A walk in the woods can cheer us up and soothe our jangled nerves.
But scientists now say it does more than that – it changes our brain chemistry.
Researchers recently took a closer look at how a walk in nature specifically affects something they call morbid rumination, or brooding.
Brooding, repeatedly thinking about things in our lives that have gone wrong, is not helpful or healthy.
The researchers used brain scans to check for brain activity in each volunteer’s subgenual prefrontal cortex. Lots of brain activity there signaled brooding behavior.
Volunteers had brain scans before and after a 90-minute walk. Half the group walked along a noisy highway. Half walked along a leafy natural path.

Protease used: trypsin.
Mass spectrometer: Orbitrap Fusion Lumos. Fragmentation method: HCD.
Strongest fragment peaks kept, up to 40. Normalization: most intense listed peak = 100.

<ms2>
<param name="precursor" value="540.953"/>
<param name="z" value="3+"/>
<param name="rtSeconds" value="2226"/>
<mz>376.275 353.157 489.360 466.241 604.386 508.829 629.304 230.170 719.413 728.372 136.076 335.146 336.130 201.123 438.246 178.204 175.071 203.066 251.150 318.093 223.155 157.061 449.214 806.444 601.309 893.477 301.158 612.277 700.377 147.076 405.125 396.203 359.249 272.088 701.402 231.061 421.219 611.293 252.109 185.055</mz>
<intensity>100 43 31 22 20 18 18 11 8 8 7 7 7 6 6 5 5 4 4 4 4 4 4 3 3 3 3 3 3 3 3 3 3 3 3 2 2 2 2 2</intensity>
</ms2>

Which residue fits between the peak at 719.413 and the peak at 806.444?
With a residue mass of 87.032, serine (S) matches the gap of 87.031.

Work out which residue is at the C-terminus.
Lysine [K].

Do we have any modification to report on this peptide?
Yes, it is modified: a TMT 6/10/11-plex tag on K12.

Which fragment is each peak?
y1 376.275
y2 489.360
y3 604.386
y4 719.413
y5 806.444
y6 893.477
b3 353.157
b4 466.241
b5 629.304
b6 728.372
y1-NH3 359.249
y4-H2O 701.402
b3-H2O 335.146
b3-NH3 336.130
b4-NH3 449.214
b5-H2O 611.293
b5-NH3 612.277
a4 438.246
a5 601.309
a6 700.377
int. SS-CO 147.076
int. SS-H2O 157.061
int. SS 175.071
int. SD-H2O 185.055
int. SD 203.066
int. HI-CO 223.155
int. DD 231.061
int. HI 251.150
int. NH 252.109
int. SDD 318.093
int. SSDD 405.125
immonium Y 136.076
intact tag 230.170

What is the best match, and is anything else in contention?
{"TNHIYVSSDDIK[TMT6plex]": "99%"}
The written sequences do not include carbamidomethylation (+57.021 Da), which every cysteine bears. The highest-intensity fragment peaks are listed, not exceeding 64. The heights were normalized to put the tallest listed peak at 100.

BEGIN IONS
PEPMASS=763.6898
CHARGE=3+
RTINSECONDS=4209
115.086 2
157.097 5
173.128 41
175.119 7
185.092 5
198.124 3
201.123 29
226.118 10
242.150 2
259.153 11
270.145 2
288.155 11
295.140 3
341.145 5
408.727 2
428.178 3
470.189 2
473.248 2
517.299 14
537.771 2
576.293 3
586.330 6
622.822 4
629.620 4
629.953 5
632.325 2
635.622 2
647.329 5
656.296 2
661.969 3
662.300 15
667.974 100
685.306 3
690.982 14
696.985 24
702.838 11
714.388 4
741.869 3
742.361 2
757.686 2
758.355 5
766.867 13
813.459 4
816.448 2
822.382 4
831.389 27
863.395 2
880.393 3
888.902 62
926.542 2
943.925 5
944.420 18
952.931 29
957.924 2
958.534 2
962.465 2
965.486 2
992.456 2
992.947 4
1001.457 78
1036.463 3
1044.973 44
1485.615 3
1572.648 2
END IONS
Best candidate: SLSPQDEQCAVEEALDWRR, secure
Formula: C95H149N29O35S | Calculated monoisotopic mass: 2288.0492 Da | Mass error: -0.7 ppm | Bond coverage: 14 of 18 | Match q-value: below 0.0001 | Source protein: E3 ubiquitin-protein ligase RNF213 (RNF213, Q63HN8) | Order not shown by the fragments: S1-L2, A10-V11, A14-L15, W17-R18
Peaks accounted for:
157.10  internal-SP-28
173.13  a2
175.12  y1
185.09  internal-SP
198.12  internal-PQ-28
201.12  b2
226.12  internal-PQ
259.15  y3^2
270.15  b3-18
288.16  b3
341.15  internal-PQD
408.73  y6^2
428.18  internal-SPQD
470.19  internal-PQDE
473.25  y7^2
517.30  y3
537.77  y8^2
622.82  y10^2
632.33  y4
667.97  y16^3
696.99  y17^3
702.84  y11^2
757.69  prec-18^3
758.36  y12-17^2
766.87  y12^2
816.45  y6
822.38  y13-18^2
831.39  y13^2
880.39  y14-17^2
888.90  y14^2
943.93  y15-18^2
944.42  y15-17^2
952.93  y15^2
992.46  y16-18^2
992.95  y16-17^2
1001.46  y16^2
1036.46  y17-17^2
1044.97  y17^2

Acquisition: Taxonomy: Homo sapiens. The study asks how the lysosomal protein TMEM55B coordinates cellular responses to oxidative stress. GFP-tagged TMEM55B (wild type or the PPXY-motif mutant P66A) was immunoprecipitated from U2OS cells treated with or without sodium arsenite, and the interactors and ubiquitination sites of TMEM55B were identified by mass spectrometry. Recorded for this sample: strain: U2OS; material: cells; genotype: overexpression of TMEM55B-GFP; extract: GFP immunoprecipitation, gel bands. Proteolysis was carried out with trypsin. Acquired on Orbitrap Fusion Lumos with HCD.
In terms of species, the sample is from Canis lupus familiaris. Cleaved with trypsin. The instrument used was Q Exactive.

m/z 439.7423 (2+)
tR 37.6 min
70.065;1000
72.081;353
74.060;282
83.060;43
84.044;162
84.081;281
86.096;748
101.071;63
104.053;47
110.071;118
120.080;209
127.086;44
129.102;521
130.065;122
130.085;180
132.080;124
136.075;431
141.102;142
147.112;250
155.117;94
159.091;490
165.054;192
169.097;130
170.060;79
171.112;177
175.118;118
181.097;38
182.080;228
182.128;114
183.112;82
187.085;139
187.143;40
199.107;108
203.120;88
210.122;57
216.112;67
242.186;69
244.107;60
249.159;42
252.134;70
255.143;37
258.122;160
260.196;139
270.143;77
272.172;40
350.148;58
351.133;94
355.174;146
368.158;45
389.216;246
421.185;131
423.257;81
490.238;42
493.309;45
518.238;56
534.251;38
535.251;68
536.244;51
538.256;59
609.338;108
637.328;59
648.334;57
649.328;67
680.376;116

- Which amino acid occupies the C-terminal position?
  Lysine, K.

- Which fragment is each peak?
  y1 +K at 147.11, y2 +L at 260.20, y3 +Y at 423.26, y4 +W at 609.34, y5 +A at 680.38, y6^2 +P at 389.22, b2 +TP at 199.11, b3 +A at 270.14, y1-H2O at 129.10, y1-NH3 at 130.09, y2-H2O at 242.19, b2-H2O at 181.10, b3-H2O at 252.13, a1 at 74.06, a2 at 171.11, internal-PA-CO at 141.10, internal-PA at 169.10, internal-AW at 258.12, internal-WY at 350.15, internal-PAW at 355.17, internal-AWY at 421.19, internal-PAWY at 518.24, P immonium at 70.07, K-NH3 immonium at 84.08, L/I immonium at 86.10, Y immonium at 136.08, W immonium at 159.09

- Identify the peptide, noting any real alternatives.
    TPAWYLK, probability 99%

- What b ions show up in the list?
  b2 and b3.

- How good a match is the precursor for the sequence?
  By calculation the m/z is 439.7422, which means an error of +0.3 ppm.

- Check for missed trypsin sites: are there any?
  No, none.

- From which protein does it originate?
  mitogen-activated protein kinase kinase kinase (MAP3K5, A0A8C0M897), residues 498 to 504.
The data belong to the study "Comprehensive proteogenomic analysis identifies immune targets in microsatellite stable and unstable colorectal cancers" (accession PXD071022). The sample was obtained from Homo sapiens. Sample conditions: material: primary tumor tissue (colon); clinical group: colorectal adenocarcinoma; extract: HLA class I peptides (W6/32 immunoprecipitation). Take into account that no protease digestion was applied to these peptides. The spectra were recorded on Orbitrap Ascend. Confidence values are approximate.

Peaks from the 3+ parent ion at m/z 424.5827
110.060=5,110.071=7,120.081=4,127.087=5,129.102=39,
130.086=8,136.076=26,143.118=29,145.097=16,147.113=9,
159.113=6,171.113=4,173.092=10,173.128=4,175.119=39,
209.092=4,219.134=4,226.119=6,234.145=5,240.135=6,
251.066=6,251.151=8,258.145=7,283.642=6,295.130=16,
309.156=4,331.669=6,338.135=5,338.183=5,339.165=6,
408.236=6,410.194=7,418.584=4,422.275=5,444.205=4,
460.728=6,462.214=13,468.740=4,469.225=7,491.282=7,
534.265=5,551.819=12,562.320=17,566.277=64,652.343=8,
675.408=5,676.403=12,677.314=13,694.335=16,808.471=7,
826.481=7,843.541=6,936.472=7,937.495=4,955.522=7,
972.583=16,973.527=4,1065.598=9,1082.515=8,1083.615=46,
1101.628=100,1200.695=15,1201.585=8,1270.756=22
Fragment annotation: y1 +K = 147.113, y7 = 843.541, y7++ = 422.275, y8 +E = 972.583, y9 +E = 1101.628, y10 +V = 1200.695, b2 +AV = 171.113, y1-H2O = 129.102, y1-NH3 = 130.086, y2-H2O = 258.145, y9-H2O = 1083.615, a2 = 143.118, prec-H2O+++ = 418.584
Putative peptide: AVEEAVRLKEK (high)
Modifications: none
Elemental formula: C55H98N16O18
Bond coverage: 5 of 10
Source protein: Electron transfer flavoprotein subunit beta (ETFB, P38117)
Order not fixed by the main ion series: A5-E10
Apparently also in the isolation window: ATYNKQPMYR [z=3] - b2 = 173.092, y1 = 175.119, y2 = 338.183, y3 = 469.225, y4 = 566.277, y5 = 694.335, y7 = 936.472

According to the New York Times, those who walked in a natural setting had a “meaningful improvements in their mental health, according to their scores on the questionnaire. They were not dwelling on the negative aspects of their lives as much as they had been before the walk. They also had less blood flow to the subgenual prefrontal cortex. That portion of their brains were quieter.”
Many questions remain, but this is one of several recent studies pointing to the positive impact of visiting natural areas.
— BL Gross